Gene-editing tool's pioneers win Israel's Wolf Prize
Two global pioneers of modern gene-editing technology were awarded Monday Israel's prestigious Wolf Prize in medicine.
The Wolf Foundation said it was recognizing Jennifer Doudna and Emmanuelle Charpentier for their work in developing the gene-editing tool CRISPR.
Their research has the potential to "revolutionize medicine by paving the way to finding new forms of treatment for currently incurable diseases," the foundation said.
Gene editing is a way to permanently change DNA to attack the root causes of a gene-based disease. It can serve a wide variety of other uses too—from attacking malaria in mosquitoes to breeding hardier crops.
CRISPR is a tool that seeks out a precise piece of DNA inside living cells and slices it, allowing scientists to turn genes on or off, repair or replace them. It's long been used in the lab and is in early-stage testing for treating cancer and other diseases.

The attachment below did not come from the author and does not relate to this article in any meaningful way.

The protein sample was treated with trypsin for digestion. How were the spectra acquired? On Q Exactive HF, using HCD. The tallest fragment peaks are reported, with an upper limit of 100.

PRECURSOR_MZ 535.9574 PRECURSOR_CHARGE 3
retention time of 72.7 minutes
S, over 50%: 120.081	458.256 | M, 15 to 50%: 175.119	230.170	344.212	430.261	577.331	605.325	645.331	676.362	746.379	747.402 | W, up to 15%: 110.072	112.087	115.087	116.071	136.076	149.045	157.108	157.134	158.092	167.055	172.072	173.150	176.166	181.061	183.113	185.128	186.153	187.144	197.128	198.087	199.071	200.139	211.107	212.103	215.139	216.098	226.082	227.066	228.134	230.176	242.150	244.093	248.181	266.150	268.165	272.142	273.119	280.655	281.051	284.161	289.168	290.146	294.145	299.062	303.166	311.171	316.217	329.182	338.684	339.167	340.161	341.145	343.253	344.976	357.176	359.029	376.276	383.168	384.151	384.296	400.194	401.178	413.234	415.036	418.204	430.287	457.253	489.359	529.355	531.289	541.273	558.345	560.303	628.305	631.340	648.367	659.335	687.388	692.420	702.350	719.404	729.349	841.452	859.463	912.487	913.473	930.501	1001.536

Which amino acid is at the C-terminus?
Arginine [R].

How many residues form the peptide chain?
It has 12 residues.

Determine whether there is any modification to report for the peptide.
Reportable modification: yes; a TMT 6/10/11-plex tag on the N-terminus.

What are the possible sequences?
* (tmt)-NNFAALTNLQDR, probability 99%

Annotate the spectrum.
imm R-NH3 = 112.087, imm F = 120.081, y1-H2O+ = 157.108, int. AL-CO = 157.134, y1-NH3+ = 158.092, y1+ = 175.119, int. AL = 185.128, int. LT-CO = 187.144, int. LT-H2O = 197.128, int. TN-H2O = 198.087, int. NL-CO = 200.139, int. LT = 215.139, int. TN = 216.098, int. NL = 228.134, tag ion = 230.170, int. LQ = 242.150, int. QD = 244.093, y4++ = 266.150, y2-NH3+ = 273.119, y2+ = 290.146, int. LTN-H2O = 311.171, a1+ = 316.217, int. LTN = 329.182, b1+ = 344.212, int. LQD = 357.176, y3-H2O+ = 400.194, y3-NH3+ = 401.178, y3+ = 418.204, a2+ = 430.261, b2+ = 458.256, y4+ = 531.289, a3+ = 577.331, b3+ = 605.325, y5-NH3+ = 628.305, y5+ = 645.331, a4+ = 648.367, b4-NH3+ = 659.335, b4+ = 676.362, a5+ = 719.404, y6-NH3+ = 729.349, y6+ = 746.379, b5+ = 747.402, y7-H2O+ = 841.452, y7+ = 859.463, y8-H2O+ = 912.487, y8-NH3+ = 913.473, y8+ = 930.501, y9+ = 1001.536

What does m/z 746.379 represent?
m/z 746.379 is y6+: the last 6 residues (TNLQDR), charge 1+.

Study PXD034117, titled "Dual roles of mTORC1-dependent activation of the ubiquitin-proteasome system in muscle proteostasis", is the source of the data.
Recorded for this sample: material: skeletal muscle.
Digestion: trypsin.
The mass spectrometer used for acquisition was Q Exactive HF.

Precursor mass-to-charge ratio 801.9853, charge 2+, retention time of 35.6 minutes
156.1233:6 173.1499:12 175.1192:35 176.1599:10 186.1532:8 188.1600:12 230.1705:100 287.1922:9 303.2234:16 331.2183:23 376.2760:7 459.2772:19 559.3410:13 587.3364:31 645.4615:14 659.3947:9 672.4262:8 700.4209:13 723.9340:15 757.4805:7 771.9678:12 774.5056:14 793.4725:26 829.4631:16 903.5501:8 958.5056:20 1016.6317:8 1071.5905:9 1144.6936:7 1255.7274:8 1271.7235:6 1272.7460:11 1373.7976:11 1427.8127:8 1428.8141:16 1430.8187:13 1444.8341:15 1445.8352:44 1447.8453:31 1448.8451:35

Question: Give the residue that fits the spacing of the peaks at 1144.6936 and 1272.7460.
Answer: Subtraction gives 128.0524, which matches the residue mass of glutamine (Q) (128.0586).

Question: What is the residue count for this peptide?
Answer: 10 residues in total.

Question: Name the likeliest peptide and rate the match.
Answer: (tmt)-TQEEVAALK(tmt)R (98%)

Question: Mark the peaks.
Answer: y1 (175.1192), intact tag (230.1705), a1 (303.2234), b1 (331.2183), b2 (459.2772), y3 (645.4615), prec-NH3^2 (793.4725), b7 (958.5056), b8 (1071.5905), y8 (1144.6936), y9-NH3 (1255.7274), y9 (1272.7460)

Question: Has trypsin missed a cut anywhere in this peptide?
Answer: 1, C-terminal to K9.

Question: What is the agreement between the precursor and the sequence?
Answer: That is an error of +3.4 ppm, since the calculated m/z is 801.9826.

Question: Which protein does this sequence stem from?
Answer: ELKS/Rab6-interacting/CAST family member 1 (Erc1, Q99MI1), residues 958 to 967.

Doudna is also being recognized for her contribution to the ethical discourse surrounding this technology's use, the foundation said.
The Wolf Prize is considered one of the forerunners to a Nobel Prize. About three dozen Wolf laureates have gone on to win a Nobel.
Each year the Wolf Foundation honors artists and scientists in five fields "for achievements in the interest of mankind and friendly relations among peoples" with the $100,000 prize.
Its categories include agriculture, architecture, chemistry, mathematics, medicine, music, painting, physics, and sculpture.
Other winners this year included Yacov Eliashberg and Simon Donaldson for mathematics; Pablo Jarillo-Herrero, Allan Macdonald and Rafi Bistritzer for physics; Cindy Sherman in art and Caroline Dean in agriculture.
Previous recipients of the award include Steven Hawking, Marc Chagall and Paul McCartney.
This year's winners will be presented the prizes on June 11 in Jerusalem.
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